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March 27, 2019

Pagani Likens His Hypercars to Patek Philippe Watches

Horacio Pagani looks soft spoken and humble, after a lengthy roundtable with the motoring press, he spent some time signing posters, scale models, and other knick-knacks. His mannerisms, a far cry from the ostentatious hypercars that bear his name.

Born in Argentina, Pagani came from a family of bakers. Yet, at an early age, he showed a keen interest in the mechanical. Moving to Italy to pursue his passion, he ended up working at Lamborghini where he built the Countach Evoluzione—a one-off prototype used by the Italian supercar maker as a testbed. It was here when he toyed with the idea of building cars using carbon fiber composites. Unfortunately, when he approached Lamborghini’s management at the time, they refused, saying that if Ferrari didn’t have an autoclave (basically an oven used to bake and cure carbon fiber) they didn’t need one. Pagani ended up borrowing money on his own to buy an autoclave, and later broke off forming the car company that bears his name in 1992.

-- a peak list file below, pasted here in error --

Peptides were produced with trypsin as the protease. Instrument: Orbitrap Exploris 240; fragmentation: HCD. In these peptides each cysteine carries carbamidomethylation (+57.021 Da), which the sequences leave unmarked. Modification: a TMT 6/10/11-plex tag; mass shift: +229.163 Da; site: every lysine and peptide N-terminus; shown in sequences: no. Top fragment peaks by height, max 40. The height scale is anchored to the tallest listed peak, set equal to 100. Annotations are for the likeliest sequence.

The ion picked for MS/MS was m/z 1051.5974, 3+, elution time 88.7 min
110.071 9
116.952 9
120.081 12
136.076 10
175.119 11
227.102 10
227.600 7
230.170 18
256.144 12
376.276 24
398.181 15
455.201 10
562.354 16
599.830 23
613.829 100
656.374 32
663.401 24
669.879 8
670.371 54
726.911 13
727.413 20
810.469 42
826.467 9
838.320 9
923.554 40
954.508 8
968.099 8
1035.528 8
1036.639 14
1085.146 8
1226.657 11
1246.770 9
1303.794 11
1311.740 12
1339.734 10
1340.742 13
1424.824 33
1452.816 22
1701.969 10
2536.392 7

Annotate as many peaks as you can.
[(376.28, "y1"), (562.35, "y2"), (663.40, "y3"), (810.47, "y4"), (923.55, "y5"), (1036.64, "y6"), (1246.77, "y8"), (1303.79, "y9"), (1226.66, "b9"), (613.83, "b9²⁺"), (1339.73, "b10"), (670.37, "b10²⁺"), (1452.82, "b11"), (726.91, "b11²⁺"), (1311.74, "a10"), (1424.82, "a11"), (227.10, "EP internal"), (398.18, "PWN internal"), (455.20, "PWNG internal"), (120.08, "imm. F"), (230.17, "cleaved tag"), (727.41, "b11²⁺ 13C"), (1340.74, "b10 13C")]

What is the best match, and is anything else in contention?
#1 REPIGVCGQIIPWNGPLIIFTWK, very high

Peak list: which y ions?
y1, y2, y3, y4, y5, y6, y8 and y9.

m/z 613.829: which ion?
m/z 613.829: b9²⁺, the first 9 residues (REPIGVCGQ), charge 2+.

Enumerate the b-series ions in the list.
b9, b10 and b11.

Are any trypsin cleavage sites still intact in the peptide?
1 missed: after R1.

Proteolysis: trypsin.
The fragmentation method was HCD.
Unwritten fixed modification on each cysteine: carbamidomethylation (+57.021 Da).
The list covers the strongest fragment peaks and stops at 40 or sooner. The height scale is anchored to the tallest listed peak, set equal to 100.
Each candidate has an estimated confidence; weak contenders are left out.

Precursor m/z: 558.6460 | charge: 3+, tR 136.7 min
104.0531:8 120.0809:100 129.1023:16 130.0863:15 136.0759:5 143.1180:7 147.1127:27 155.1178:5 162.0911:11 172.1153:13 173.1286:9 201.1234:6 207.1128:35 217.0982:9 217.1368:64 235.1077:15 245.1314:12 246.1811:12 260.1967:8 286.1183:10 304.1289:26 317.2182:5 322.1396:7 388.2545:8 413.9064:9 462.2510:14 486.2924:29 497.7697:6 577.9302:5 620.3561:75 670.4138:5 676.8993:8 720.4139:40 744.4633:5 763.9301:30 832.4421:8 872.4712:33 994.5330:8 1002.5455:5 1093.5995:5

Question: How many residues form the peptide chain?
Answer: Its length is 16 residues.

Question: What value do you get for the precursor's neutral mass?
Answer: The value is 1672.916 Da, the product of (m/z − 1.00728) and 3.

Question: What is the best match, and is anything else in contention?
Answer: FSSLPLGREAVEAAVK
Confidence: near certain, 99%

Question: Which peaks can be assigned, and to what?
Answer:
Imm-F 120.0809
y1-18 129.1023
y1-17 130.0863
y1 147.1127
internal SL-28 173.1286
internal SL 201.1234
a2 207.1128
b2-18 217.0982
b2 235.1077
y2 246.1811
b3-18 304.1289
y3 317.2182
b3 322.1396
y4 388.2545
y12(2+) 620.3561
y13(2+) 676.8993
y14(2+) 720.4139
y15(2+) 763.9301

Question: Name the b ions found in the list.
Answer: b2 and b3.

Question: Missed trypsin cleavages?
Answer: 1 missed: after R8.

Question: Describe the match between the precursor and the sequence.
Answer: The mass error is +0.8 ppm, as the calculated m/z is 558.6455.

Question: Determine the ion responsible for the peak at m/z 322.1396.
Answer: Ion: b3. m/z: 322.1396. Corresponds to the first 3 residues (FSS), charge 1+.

Despite the company growing to 177 artisans, Horacio Pagani remains in charge of everything. He has a hand in every part of the design and engineering, and even personally meets every new owner as they accept delivery of their new car.

Today, Pagani is credited for starting the “hypercar” with the Zonda, and now, they continue to push the envelop further with its successor, the Huayra. Pagani blends art and science, design and engineering thereby making his cars look unique.

Pagani revealed that his cars are inspired by objects with the same art and science, design and engineering fusion. He says he’s always looked at jet fighters and endurance racers as inspiration. “They look beautiful and purposeful at the same time,” he says.

He also reveals that making a Pagani is like putting together a high-end Swiss watch, particularly a Patek Philippe.

“When I got to see Patek Philippe watches being made, I realized that they too combine the precision of machine-made parts with the warmth of human craftsmanship. It’s the same feeling with have at Pagani Automobili. The parts are all precision-made by machines, but the way each of them are designed and assembled, it’s imbued with the unmistakable human touch,” he says.

Given how each Pagani production run is limited and how much they can cost, Patek Philippe’s slogan fits perfectly to Pagani’s creations as well: “You never actually own one. You merely look after it for the next generation.”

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